A persistent dull ache followed the flare-up – but this time, it didn't go away.
I was signed off work and given oral morphine. A blood test also revealed a high level of inflammation in my body but it wasn't clear why; a GP thought I was probably fighting an infection.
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A lot more uncertainty followed. I had many appointments and was given a lot of prescription drugs – and on occasions, antibiotics for suspected urinary tract infections.
I often dragged myself into the office, pained and worn out.
Then, in June 2018, I finally had the laparoscopy that I had decided against eight years earlier.
What is PCS?
Pelvic congestion syndrome (PCS) is a term to describe varicose veins in the pelvis area and can lead to chronic pelvic pain in women.
The pain is thought to be due to the varicose veins surrounding and pressing on the ovaries and sometimes the bladder and rectum. Women may experience a dragging sensation in the pelvis and a feeling of fullness in the legs. Women may also notice changes in their urinary and bowel habits, including a worsening of existing stress incontinence or irritable bowel syndrome symptoms.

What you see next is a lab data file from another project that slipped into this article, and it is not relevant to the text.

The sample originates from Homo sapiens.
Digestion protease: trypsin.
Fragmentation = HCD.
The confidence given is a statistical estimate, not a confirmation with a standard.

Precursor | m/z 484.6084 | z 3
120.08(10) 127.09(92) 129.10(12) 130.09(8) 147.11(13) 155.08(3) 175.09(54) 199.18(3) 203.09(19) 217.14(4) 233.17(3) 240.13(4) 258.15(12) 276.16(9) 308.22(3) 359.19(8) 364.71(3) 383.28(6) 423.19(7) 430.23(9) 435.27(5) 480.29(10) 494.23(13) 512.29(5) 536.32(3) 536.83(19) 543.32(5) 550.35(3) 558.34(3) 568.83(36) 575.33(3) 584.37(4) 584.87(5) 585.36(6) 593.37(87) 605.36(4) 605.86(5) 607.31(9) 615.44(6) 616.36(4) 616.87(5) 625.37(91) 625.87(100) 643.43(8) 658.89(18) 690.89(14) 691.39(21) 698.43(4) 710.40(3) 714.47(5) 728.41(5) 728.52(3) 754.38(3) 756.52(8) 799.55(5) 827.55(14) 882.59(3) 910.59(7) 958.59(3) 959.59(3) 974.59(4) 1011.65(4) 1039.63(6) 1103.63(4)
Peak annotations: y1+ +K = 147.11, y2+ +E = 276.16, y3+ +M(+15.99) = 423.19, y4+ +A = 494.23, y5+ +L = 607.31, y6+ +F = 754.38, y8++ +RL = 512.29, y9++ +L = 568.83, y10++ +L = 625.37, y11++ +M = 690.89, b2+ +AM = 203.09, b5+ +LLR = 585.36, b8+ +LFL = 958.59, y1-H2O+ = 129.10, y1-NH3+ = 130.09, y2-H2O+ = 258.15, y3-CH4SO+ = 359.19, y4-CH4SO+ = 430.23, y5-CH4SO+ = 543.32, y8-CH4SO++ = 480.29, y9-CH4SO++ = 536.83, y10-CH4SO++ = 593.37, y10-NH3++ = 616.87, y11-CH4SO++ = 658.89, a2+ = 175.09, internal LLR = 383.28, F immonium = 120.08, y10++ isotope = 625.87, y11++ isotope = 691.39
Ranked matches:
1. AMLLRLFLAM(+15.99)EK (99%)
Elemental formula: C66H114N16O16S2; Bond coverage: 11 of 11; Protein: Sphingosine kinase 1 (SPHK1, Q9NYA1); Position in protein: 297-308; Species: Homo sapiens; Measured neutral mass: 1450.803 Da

There are medicines available for women, which can reduce pain and the size of the varicose veins. If this does not work, pelvic vein embolisation is an option, in which veins can be sealed and blocked.
Prof Andrew Horne, Royal College of Obstetricians and Gynaecologists
When I came around from it, my gynaecologist told me that there was no sign of endometriosis but that I did have congested veins.
My latest transvaginal ultrasound report had queried "pelvic congestion" for the first time and my gynaecologist had now seen evidence of this for himself, but he didn't seem convinced that these veins could cause the level of pain I had been experiencing.
Still, he offered me a referral to a vein expert – Dr Aidan Shaw, a consultant interventional radiologist.
He went on to confirm that I had pelvic congestion in my left and right ovarian veins and in branches of another vein in my pelvis, the iliac vein.
While PCS remains a relatively niche diagnosis, the symptoms it can cause are common.
image captionAn X-ray shows the coils inserted in Sophie Robehmed's veins – the dark column in the centre is her spine
"Chronic pelvic pain makes up to 10-40% of gynaecological outpatient department referrals but it is not known what portion can be attributed to pelvic congestion syndrome," says Prof Andrew Horne, consultant gynaecologist and spokesperson for the Royal College of Obstetricians and Gynaecologists.
"More research is required into this gynaecological condition, with awareness currently lacking."